- Coming up short or missing right (or both). One of the reasons that many golfers stick with the plan of keeping their eyes to the inside of the target line is due to the fact that this perspective helps them to see both the hole and the ball at the same time (particularly on short putts). Even though you don't need to see the hole while you are making your stroke, this perspective is sort of a 'security blanket' for many players. However, when you move closer and put your eyes over the ball, you will quickly find that you can no longer see the hole out of the corner of your eye (unless you are hitting a very short putt). When this change occurs, you might find that you are more tempted than ever before to look up early in order to see where the ball is going. Of course, looking up early is a big no-no when putting, and this mistake can cause you to miss your putts short and to the right of the hole. No matter what kind of stance you use, it is always extremely important to keep your head and eyes down all the way through the stroke. Looking up early isn't going to help the ball go in, so you might as well keep your head down and finish off your stroke the right way.
None of the problems included in the list above are going to be major hurdles on the way toward better putting, but you do need to take some time to address them on the practice green. Hopefully, with just a bit of practice time, you can overcome these issues and start to see the ball drop in with regularity.
Other Putting Keys
It is important to make sure that your eyes are in the right position over the ball when you prepare to putt. However, this is only one of many important fundamentals that you need to keep in mind while on the greens. If you would like to putt at the highest level possible, also be sure to work on the other keys listed below.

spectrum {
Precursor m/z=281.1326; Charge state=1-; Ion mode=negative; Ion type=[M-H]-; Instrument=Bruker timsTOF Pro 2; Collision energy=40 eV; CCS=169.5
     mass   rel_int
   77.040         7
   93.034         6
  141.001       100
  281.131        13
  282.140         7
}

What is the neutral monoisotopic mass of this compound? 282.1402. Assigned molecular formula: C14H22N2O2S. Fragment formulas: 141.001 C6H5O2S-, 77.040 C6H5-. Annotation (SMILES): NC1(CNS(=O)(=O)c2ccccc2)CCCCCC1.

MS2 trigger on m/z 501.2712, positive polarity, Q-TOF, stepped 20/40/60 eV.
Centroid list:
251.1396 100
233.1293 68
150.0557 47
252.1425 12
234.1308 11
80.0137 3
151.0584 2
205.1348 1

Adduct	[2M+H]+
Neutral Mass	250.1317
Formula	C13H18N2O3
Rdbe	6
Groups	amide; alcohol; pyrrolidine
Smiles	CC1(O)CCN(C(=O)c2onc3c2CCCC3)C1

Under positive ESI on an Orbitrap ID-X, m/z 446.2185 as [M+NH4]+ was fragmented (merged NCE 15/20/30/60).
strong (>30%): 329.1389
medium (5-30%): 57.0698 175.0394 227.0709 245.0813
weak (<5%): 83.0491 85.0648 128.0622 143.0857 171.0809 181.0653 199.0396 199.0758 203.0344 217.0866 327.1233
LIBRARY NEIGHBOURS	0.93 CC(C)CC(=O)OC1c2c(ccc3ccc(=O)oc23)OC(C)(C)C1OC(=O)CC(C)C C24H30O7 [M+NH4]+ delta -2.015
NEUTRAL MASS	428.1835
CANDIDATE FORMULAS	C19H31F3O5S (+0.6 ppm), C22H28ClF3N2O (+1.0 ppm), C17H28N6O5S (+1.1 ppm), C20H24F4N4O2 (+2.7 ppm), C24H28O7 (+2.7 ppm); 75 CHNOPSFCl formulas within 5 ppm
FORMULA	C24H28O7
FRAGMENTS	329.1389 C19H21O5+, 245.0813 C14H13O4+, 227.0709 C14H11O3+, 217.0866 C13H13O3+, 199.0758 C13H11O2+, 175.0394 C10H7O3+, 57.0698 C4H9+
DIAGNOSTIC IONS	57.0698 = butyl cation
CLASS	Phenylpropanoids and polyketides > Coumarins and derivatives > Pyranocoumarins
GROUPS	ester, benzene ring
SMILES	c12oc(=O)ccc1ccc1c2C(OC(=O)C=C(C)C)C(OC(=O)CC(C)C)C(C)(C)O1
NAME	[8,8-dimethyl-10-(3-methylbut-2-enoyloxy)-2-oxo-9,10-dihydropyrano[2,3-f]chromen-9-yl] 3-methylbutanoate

- Relaxed grip pressure. Many golfers squeeze tightly onto the handle when they address the ball – and this is a big mistake. Your grip should be relaxed at address, as light grip pressure is going to help you swing the club back and through as freely as possible.
- Get a good read. The best stroke in the world isn't going to allow you to make putts if you are unable to match up that great stroke with a correct read. Take your time in reading the greens and commit yourself to a specific target line before you ever take your stance.
- Focus on speed. With all the attention that is paid to picking the right line when you putt, it is easy to overlook the importance of speed in this equation. Once your line is picked, shift your attention to focusing on the correct speed that will be needed to drop the ball into the middle of the cup.
- Lower body stability. This is a point that is not often included with putting tips, but it is crucial to your performance. While the putter is swinging back and through, make sure that your lower body is as stable and quiet as possible.
Golf is more fun when you are making putts. Not only will you be able to turn your good shots into pars and birdies when you putt well, but your putting performance can even help you to save your score on holes where your full swing gets you into trouble. Use the information contained above to make sure you are using a great putting address position. With this piece of the puzzle in place, you will be one step closer to rolling the ball beautifully.